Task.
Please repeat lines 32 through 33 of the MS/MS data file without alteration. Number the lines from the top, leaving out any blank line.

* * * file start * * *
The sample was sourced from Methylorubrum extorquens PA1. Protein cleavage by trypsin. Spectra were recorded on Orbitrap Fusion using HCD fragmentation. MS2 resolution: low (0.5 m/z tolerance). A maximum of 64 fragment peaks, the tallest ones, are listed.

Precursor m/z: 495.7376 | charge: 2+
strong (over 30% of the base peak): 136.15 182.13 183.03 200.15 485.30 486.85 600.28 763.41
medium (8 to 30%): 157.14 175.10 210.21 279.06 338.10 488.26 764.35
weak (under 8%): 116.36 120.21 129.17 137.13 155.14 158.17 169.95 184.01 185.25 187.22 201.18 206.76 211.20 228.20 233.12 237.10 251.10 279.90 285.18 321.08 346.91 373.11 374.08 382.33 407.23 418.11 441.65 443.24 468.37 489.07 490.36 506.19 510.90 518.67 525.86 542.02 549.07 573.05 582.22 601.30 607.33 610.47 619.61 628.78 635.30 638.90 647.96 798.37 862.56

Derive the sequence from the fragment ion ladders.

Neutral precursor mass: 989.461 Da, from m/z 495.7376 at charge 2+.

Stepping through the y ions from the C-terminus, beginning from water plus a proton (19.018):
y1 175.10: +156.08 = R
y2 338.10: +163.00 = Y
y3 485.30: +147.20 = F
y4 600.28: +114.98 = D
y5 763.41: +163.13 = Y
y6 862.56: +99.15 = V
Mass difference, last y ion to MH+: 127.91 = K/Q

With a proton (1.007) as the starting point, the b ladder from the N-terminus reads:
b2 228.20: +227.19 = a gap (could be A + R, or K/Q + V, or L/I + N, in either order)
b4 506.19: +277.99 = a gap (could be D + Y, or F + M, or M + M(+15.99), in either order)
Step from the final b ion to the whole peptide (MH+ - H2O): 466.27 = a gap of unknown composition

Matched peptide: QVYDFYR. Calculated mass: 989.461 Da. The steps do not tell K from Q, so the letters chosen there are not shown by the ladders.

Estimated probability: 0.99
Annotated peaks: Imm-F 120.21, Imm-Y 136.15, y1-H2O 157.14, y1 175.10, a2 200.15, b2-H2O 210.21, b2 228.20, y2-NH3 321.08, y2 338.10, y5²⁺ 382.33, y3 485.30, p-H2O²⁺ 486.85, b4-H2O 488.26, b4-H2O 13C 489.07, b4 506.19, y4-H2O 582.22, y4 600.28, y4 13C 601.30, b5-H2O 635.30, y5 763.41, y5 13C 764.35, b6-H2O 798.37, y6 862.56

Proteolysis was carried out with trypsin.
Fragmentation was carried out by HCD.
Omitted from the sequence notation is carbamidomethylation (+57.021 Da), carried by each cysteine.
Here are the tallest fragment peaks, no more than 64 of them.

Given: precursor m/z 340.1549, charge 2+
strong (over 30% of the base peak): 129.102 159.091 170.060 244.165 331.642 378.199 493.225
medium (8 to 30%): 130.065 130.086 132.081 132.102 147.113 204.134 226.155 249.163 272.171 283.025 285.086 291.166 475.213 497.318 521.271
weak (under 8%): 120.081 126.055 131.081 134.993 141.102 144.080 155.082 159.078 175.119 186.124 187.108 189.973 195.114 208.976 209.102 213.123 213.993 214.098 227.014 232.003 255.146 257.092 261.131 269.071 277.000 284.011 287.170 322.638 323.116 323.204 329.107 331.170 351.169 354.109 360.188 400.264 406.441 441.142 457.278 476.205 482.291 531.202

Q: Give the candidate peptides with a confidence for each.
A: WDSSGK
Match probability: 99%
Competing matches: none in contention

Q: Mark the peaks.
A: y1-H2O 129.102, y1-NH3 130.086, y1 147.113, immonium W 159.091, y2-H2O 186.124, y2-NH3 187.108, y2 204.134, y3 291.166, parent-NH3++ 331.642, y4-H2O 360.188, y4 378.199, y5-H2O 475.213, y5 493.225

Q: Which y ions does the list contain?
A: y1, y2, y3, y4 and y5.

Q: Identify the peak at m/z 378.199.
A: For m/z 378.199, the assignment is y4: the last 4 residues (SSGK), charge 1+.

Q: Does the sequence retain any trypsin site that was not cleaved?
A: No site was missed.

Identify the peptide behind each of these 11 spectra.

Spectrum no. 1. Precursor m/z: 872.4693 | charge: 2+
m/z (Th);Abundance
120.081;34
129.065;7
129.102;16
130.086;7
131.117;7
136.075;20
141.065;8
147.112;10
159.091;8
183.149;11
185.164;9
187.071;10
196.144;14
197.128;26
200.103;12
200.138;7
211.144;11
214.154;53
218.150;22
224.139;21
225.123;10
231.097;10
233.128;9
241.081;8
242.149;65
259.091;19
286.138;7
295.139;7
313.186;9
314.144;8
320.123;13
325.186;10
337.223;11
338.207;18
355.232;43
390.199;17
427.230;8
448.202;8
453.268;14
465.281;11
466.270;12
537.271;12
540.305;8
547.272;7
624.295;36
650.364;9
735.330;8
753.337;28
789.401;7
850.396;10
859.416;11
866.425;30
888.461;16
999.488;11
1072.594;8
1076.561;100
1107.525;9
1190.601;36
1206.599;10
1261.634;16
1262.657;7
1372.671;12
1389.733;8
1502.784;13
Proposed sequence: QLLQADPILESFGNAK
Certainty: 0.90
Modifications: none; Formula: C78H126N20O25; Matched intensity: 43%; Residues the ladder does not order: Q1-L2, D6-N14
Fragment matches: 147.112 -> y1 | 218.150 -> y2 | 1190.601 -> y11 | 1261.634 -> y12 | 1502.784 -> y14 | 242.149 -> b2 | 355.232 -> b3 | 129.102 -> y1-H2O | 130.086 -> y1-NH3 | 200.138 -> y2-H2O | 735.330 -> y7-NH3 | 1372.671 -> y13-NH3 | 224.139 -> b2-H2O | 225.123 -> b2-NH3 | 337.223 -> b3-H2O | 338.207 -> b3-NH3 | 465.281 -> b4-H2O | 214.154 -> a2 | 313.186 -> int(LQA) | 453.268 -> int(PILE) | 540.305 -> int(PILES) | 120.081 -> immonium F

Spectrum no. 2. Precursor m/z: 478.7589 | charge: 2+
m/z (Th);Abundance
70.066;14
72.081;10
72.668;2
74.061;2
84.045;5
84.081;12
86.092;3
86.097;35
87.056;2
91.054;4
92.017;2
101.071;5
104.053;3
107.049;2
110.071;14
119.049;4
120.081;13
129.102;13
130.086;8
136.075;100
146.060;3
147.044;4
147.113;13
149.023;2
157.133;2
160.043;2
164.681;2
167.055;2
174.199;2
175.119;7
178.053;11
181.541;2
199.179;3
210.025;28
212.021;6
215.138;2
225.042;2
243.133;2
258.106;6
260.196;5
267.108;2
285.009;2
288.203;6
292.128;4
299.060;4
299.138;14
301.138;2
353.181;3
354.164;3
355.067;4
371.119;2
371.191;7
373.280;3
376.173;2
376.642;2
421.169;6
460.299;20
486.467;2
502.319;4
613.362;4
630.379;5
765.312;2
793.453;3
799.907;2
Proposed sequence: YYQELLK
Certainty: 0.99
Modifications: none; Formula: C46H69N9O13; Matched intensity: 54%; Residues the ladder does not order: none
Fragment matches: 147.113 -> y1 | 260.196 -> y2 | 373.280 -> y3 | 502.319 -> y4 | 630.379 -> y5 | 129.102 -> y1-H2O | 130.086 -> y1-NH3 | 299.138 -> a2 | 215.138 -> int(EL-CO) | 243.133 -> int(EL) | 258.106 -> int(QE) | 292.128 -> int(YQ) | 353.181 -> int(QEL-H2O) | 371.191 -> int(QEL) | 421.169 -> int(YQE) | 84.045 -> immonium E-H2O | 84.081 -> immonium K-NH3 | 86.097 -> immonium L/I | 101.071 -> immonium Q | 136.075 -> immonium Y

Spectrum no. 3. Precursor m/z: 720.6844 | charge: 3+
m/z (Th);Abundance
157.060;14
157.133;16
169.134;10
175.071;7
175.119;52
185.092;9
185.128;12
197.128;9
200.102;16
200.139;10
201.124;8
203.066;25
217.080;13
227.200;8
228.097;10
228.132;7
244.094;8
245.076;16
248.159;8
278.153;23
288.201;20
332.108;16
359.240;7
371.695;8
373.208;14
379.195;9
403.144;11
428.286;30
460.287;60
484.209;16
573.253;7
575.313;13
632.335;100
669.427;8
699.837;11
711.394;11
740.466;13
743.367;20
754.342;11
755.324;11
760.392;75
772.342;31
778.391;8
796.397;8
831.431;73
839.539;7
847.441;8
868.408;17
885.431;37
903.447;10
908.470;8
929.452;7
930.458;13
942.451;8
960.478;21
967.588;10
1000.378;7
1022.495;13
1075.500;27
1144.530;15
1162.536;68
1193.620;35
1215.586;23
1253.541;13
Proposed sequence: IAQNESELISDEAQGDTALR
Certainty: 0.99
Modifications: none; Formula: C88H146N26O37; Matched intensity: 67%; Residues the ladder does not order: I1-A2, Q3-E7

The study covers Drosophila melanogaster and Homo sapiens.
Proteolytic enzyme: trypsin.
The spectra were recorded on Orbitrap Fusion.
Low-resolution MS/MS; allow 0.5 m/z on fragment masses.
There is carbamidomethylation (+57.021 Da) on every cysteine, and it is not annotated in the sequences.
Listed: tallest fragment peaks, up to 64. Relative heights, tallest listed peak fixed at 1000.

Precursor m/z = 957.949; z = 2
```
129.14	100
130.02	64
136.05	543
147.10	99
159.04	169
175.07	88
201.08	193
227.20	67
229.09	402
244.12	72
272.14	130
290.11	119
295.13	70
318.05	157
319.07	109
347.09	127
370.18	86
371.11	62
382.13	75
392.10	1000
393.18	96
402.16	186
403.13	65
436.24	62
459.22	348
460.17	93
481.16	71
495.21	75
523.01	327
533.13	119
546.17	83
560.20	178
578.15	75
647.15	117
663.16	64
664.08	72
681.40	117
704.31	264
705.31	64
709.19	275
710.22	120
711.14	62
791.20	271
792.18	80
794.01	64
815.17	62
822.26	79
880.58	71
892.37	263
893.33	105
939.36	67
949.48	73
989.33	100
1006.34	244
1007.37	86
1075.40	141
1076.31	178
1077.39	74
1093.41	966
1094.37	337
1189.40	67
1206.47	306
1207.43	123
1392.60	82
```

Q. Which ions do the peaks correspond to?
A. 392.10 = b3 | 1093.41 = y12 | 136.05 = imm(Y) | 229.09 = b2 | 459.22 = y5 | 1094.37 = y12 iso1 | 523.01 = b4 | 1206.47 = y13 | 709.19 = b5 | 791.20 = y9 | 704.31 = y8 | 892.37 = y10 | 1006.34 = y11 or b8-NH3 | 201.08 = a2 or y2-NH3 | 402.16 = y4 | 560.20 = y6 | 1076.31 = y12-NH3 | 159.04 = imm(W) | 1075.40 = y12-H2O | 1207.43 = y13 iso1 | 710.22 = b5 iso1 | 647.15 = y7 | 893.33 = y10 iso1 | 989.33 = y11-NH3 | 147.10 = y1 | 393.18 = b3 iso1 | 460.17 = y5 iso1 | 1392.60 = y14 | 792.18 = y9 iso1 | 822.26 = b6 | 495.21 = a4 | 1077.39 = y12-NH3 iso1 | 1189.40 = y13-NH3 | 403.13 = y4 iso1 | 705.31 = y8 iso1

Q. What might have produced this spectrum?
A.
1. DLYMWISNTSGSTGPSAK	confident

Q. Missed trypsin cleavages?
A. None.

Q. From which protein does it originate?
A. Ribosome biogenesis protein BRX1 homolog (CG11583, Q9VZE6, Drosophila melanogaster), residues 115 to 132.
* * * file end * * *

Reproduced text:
A: WDSSGK
Match probability: 99%